Laynie Browne

The Poet's Novel

Pina Bausch & Clairice Lispector

The poet's novel

Pina Bausch in "Cafe Müller"
Pina Bausch in "Cafe Müller"

When realism isn’t real, where is a writer to go?  Meaning, the sentence is a construction which feels at least as habitable as the bus which carries a poet to an unfamiliar town, and the couch upon which the poet sleeps later that night.  When realism isn’t enough, isn’t authenticated or represents a fractional or purely outward series of events, poets turn to the body of the sentence upon which to recline, repose, deconstruct and reject any sort of frame which insists upon the “real” being limited to finite perceptions.  A sentence may break, with the force of bodily gesture, something more fluid. When I think of the poet’s novel I think of an oblique truthfulness.  The choreography of Pina Bausch comes to mind, as an example of art which echoes  the interior and bodily aspects of the real.  What is the difference between realism and the real? 

A conversation with Aaron Kunin

The poet's novel

Laynie Browne: Recently a show at the Morgan Library in New York City celebrated the 1913 publication of the first of the seven volumes of Swan’s Way. Here one could see some of Proust’s original handwritten manuscripts and notebooks, some of which have never left Paris. In one notebook, considering his book in progress he writes:  “Should it be a novel, a philosophical essay, am I a novelist?”

In your novel The Mandarin, the question is potently raised in various ways, who is a novelist? What is a novel? I wonder if you could comment on this.

Lydia Davis

The poet's novel

In “Composition as Explanation” Gertrude Stein writes: “The only thing that is different from one time to another is what is seen and what is seen depends upon how everybody is doing everything.” [1].

Lydia Davis is a writer who is a great influence and inspiration to “everyone,” when everyone includes readers of experimental fiction as well as a myriad of poets “doing everything.”

Etel Adnan's Paris, When It’s Naked

The poet's novel

A novel in which the subject is Paris.  A collage novel.  A list novel.  A novel of various forms of hopefulness and despair.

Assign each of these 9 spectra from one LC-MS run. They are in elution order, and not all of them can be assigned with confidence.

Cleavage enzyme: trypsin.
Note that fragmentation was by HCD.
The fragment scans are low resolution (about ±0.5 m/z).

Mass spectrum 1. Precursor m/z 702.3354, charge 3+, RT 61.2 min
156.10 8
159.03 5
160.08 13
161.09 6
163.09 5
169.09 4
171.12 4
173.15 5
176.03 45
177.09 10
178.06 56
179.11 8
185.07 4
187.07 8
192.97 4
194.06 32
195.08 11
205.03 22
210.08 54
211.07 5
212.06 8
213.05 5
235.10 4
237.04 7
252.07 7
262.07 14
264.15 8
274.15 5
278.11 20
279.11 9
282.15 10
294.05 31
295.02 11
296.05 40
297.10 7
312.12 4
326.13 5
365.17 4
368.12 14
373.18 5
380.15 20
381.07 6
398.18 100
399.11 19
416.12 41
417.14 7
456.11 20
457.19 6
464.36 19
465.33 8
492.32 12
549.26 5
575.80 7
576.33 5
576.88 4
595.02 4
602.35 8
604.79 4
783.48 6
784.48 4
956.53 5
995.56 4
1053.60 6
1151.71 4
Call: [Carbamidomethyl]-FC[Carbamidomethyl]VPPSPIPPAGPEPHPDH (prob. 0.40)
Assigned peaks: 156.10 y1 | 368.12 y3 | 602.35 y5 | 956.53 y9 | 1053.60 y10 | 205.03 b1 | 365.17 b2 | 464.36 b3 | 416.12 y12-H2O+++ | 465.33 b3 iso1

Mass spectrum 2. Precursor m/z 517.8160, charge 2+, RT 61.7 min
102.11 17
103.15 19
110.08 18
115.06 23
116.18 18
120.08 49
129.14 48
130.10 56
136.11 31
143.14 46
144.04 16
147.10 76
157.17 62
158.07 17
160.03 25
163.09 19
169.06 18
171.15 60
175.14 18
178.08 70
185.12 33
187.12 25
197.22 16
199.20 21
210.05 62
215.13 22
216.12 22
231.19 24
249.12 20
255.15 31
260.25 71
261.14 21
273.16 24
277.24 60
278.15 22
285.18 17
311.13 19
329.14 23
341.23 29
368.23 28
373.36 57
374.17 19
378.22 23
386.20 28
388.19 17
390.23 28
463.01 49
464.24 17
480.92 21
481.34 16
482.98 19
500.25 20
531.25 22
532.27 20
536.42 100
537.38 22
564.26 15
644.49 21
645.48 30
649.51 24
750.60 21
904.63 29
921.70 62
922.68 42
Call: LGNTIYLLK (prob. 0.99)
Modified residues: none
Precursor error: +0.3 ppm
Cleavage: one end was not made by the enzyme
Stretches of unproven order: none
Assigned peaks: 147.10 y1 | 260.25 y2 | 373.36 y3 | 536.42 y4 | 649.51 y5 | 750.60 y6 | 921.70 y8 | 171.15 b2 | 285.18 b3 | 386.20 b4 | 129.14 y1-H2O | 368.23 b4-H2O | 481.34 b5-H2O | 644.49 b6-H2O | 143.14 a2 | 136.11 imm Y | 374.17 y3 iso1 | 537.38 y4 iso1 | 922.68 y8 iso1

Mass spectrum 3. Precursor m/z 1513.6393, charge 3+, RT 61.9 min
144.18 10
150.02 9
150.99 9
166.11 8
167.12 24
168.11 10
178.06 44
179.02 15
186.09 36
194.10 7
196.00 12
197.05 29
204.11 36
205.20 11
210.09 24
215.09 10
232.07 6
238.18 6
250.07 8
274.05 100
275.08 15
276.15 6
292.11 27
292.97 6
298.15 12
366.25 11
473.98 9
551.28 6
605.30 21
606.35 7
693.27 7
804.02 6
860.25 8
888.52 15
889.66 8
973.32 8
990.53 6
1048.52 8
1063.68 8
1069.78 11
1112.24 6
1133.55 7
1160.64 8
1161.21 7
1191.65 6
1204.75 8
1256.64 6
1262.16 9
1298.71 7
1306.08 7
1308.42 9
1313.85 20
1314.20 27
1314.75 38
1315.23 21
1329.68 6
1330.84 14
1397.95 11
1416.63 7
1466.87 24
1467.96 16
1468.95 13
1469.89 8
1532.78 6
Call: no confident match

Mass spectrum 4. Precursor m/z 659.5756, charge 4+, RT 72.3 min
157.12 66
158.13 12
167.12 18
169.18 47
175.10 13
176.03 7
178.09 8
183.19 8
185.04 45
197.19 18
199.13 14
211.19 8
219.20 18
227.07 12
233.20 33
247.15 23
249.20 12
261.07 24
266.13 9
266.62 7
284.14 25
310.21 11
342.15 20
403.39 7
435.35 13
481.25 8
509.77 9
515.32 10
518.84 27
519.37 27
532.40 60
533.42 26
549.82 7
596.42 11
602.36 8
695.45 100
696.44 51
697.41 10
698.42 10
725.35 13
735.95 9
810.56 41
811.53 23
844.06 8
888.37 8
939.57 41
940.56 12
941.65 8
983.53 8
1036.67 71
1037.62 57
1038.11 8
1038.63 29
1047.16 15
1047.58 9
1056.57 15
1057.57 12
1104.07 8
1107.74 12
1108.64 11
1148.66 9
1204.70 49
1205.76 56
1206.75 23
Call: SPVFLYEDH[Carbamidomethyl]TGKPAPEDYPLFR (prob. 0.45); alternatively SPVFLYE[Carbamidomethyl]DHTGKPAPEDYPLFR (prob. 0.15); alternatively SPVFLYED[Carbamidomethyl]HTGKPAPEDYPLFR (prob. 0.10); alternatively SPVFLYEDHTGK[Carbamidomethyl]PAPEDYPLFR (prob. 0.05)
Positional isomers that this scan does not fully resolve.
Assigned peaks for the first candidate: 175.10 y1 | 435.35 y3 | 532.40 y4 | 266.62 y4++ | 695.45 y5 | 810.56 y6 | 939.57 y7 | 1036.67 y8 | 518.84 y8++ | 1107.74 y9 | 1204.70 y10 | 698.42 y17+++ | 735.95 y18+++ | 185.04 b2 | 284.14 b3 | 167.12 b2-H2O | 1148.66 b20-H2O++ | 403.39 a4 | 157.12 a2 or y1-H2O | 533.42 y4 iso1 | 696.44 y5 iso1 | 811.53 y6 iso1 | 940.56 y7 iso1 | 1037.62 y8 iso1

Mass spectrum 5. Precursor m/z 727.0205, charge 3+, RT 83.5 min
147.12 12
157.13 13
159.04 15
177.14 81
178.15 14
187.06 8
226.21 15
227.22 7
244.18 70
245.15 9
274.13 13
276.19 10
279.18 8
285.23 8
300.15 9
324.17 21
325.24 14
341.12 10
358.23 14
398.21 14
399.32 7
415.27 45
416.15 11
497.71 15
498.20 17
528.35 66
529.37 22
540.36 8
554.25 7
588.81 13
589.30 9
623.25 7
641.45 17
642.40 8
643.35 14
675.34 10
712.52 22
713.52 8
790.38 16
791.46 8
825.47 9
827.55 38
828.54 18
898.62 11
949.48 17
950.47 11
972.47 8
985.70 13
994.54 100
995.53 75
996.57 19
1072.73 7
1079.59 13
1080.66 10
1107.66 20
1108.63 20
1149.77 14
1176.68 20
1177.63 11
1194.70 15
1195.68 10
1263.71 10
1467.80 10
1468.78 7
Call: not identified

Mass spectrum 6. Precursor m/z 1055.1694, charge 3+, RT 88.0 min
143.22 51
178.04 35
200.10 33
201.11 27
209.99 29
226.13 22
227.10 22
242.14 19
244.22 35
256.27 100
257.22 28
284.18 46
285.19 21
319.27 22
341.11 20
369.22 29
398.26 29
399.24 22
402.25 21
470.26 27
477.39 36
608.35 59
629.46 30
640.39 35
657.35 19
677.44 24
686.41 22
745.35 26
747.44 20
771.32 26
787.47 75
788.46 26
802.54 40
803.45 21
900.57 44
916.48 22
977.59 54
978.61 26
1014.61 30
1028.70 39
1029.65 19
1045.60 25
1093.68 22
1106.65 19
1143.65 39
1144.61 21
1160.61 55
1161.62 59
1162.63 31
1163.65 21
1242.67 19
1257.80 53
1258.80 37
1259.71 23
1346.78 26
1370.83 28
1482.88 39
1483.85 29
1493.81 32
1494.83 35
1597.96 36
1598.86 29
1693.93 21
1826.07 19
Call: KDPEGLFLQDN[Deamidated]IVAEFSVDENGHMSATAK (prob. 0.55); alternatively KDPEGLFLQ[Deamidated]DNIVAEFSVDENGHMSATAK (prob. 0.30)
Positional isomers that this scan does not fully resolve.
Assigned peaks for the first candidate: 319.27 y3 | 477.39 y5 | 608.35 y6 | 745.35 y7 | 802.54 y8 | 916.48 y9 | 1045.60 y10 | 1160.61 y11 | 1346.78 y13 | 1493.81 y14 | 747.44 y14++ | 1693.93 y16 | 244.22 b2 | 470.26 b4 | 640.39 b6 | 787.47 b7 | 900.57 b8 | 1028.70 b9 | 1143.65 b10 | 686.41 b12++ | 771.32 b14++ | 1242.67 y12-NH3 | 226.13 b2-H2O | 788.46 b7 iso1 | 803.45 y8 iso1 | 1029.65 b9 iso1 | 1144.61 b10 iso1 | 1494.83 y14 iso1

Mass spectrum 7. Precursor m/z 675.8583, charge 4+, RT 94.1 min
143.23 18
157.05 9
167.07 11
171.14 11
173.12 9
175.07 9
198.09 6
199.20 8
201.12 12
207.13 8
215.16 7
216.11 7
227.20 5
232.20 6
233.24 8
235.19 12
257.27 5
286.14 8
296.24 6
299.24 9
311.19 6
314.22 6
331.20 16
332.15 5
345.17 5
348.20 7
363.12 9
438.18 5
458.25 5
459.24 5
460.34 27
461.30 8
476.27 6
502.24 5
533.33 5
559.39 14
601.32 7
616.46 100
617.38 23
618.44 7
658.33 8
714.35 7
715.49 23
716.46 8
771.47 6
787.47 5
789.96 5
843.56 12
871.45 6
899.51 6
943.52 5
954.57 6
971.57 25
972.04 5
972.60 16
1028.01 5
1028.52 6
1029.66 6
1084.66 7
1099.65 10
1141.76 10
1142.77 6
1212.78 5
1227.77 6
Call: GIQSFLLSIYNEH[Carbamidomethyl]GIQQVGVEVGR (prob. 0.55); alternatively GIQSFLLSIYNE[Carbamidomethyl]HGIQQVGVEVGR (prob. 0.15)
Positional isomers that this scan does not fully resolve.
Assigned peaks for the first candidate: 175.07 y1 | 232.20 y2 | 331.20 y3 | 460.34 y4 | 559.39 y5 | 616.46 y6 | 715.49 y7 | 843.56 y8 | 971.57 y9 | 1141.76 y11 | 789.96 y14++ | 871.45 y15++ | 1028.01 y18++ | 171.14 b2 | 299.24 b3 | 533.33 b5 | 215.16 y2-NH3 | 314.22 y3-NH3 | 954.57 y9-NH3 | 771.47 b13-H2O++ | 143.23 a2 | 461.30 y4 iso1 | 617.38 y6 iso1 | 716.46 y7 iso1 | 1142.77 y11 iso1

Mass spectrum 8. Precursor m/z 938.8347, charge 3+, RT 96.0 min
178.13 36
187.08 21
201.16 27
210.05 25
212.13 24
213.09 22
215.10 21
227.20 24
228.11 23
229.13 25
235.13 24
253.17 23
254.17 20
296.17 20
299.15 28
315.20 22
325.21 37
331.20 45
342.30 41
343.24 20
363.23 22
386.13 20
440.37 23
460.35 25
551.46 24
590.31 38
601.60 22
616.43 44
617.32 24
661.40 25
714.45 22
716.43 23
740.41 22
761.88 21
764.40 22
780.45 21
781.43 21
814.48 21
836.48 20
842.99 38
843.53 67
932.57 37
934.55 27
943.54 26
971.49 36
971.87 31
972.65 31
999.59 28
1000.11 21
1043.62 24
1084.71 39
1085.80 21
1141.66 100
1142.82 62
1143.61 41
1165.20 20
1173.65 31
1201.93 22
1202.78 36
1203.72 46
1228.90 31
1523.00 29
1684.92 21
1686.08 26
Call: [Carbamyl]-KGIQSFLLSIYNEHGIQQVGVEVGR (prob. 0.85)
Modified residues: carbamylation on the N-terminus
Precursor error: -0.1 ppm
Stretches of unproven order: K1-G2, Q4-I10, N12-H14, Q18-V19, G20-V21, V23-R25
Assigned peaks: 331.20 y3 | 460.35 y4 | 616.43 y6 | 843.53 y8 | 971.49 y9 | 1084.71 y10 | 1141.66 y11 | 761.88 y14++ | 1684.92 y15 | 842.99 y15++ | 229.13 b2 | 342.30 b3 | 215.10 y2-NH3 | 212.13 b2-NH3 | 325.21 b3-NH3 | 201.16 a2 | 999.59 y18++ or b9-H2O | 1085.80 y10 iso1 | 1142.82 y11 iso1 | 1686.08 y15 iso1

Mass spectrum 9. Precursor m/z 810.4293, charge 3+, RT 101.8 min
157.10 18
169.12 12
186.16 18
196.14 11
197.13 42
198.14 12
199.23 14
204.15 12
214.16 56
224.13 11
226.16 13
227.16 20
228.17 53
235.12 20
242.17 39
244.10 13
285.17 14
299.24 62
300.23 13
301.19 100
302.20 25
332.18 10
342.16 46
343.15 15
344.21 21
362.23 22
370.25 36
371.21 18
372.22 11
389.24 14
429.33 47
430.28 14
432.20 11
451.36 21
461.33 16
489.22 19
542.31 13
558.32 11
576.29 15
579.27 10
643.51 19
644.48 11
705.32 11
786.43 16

“We’re moving towards something that does not exist.  The voyage is infinite. The passenger is not.” [1].

Where has Adnan taken the form of the novel, as a poet of many countries and languages?  She has chosen place for character. She has chosen Paris, all of Paris.  Her gaze penetrates the beauty and limitations.  She does not ignore Paris as “the heart of a lingering colonial power.”  She has taken the reader not only to the streets of Paris, but to the skies, and to the passing thoughts of the relocated Parisian who writes through circumstances, concerns, observations. 

“Some rare evenings, the glow is so strong that pink hue, an after hue, an illumination made of color and fire, seeps between the buildings, these evenings which are an illumination for the whole body, not only the eyes.”  [2].

That no other persons come into focus for more than a moment creates an experimental cinematic sense of the city.  We are lured toward  not merely a visual surface but a detailed map of luminosities and gravities

Duras & the cinematic novel

The poet's novel

The first thing you might notice about The Malady of Death is the visual components to this book. It is slim, only sixty pages of text, like many volumes of poems. On each page the font size is larger than most large-print editions of books. I measure the opening capitol “Y” beginning “You” at one-half  of a centimeter. The page that appears the fullest contains one-hundred and sixteen words. A page appearing one of the sparest contains sixty words.  Section breaks appear as multiple paragraph breaks, a multitude of white space, and an occasional asterisk.